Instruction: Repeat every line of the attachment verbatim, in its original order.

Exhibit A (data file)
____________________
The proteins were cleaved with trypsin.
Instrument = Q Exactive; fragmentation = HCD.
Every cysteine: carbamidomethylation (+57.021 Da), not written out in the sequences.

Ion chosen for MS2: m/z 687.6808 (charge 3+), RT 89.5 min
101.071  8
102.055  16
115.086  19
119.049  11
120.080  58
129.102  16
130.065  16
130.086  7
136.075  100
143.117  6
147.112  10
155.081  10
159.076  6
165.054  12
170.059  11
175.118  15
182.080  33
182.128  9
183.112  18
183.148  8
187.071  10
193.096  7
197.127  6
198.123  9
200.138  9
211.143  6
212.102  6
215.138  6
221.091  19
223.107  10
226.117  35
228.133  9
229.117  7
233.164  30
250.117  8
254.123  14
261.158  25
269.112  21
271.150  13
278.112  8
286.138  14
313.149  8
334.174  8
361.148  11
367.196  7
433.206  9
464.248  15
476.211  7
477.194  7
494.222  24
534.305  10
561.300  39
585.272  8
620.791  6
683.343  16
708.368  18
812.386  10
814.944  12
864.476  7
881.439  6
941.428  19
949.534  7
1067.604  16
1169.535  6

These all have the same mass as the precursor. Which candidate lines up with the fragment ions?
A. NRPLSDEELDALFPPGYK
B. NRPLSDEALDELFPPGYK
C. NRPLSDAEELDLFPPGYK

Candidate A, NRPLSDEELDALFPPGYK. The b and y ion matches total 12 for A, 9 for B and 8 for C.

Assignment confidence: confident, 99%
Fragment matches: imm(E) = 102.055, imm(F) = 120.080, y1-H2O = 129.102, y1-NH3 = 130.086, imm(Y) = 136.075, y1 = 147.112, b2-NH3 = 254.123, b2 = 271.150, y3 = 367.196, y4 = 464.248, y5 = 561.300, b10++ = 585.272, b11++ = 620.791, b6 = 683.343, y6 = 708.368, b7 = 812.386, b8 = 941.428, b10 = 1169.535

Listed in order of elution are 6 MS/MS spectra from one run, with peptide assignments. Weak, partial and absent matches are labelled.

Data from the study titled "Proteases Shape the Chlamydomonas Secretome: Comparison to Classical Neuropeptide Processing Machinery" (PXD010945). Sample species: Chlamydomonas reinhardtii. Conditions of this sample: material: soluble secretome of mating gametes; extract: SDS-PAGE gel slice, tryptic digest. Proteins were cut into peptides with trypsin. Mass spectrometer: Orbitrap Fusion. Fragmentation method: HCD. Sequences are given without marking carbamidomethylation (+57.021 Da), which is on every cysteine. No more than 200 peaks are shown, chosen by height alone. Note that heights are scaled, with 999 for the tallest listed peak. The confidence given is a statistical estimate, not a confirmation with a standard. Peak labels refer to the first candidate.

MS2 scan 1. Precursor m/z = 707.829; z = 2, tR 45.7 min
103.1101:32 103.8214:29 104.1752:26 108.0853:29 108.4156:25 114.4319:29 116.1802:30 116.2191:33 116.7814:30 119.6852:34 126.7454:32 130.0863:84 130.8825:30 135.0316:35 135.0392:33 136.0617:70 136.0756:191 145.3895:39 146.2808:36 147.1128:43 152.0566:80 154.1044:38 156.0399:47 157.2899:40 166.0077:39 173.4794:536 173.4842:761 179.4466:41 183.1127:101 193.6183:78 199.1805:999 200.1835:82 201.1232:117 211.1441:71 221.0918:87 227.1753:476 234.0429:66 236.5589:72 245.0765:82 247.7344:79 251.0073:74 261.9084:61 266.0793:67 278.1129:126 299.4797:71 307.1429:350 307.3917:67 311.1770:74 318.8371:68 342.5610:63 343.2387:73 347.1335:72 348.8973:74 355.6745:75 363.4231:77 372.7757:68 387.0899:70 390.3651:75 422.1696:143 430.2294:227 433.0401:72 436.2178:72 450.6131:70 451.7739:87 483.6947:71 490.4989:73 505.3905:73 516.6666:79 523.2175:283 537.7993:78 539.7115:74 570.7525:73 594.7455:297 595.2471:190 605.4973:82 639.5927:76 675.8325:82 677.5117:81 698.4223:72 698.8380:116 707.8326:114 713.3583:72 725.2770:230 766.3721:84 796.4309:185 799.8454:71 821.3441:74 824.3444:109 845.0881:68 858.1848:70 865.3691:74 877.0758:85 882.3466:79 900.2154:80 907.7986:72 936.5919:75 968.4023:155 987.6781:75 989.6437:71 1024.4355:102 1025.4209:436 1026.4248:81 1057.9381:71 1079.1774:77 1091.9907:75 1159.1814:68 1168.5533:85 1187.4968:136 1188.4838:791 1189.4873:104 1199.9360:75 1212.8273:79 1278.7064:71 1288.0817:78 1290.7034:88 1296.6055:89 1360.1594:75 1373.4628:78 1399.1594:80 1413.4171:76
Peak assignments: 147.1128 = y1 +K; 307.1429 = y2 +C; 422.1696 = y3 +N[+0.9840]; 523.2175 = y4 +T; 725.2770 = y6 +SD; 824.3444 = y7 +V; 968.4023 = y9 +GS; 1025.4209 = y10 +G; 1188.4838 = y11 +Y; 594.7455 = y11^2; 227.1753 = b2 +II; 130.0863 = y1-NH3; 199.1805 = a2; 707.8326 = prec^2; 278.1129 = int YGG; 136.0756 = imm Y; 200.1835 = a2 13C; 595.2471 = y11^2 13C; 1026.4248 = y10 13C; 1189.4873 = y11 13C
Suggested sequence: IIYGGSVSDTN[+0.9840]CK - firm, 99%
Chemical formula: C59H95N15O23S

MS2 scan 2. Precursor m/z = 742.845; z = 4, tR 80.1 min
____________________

The proteins were cleaved with trypsin.
Instrument = Q Exactive; fragmentation = HCD.
Every cysteine: carbamidomethylation (+57.021 Da), not written out in the sequences.

Ion chosen for MS2: m/z 687.6808 (charge 3+), RT 89.5 min
101.071  8
102.055  16
115.086  19
119.049  11
120.080  58
129.102  16
130.065  16
130.086  7
136.075  100
143.117  6
147.112  10
155.081  10
159.076  6
165.054  12
170.059  11
175.118  15
182.080  33
182.128  9
183.112  18
183.148  8
187.071  10
193.096  7
197.127  6
198.123  9
200.138  9
211.143  6
212.102  6
215.138  6
221.091  19
223.107  10
226.117  35
228.133  9
229.117  7
233.164  30
250.117  8
254.123  14
261.158  25
269.112  21
271.150  13
278.112  8
286.138  14
313.149  8
334.174  8
361.148  11
367.196  7
433.206  9
464.248  15
476.211  7
477.194  7
494.222  24
534.305  10
561.300  39
585.272  8
620.791  6
683.343  16
708.368  18
812.386  10
814.944  12
864.476  7
881.439  6
941.428  19
949.534  7
1067.604  16
1169.535  6

These all have the same mass as the precursor. Which candidate lines up with the fragment ions?
A. NRPLSDEELDALFPPGYK
B. NRPLSDEALDELFPPGYK
C. NRPLSDAEELDLFPPGYK

Candidate A, NRPLSDEELDALFPPGYK. The b and y ion matches total 12 for A, 9 for B and 8 for C.

Assignment confidence: confident, 99%
Fragment matches: imm(E) = 102.055, imm(F) = 120.080, y1-H2O = 129.102, y1-NH3 = 130.086, imm(Y) = 136.075, y1 = 147.112, b2-NH3 = 254.123, b2 = 271.150, y3 = 367.196, y4 = 464.248, y5 = 561.300, b10++ = 585.272, b11++ = 620.791, b6 = 683.343, y6 = 708.368, b7 = 812.386, b8 = 941.428, b10 = 1169.535

Listed in order of elution are 6 MS/MS spectra from one run, with peptide assignments. Weak, partial and absent matches are labelled.

Data from the study titled "Proteases Shape the Chlamydomonas Secretome: Comparison to Classical Neuropeptide Processing Machinery" (PXD010945). Sample species: Chlamydomonas reinhardtii. Conditions of this sample: material: soluble secretome of mating gametes; extract: SDS-PAGE gel slice, tryptic digest. Proteins were cut into peptides with trypsin. Mass spectrometer: Orbitrap Fusion. Fragmentation method: HCD. Sequences are given without marking carbamidomethylation (+57.021 Da), which is on every cysteine. No more than 200 peaks are shown, chosen by height alone. Note that heights are scaled, with 999 for the tallest listed peak. The confidence given is a statistical estimate, not a confirmation with a standard. Peak labels refer to the first candidate.

MS2 scan 1. Precursor m/z = 707.829; z = 2, tR 45.7 min
103.1101:32 103.8214:29 104.1752:26 108.0853:29 108.4156:25 114.4319:29 116.1802:30 116.2191:33 116.7814:30 119.6852:34 126.7454:32 130.0863:84 130.8825:30 135.0316:35 135.0392:33 136.0617:70 136.0756:191 145.3895:39 146.2808:36 147.1128:43 152.0566:80 154.1044:38 156.0399:47 157.2899:40 166.0077:39 173.4794:536 173.4842:761 179.4466:41 183.1127:101 193.6183:78 199.1805:999 200.1835:82 201.1232:117 211.1441:71 221.0918:87 227.1753:476 234.0429:66 236.5589:72 245.0765:82 247.7344:79 251.0073:74 261.9084:61 266.0793:67 278.1129:126 299.4797:71 307.1429:350 307.3917:67 311.1770:74 318.8371:68 342.5610:63 343.2387:73 347.1335:72 348.8973:74 355.6745:75 363.4231:77 372.7757:68 387.0899:70 390.3651:75 422.1696:143 430.2294:227 433.0401:72 436.2178:72 450.6131:70 451.7739:87 483.6947:71 490.4989:73 505.3905:73 516.6666:79 523.2175:283 537.7993:78 539.7115:74 570.7525:73 594.7455:297 595.2471:190 605.4973:82 639.5927:76 675.8325:82 677.5117:81 698.4223:72 698.8380:116 707.8326:114 713.3583:72 725.2770:230 766.3721:84 796.4309:185 799.8454:71 821.3441:74 824.3444:109 845.0881:68 858.1848:70 865.3691:74 877.0758:85 882.3466:79 900.2154:80 907.7986:72 936.5919:75 968.4023:155 987.6781:75 989.6437:71 1024.4355:102 1025.4209:436 1026.4248:81 1057.9381:71 1079.1774:77 1091.9907:75 1159.1814:68 1168.5533:85 1187.4968:136 1188.4838:791 1189.4873:104 1199.9360:75 1212.8273:79 1278.7064:71 1288.0817:78 1290.7034:88 1296.6055:89 1360.1594:75 1373.4628:78 1399.1594:80 1413.4171:76
Peak assignments: 147.1128 = y1 +K; 307.1429 = y2 +C; 422.1696 = y3 +N[+0.9840]; 523.2175 = y4 +T; 725.2770 = y6 +SD; 824.3444 = y7 +V; 968.4023 = y9 +GS; 1025.4209 = y10 +G; 1188.4838 = y11 +Y; 594.7455 = y11^2; 227.1753 = b2 +II; 130.0863 = y1-NH3; 199.1805 = a2; 707.8326 = prec^2; 278.1129 = int YGG; 136.0756 = imm Y; 200.1835 = a2 13C; 595.2471 = y11^2 13C; 1026.4248 = y10 13C; 1189.4873 = y11 13C
Suggested sequence: IIYGGSVSDTN[+0.9840]CK - firm, 99%
Chemical formula: C59H95N15O23S

MS2 scan 2. Precursor m/z = 742.845; z = 4, tR 80.1 min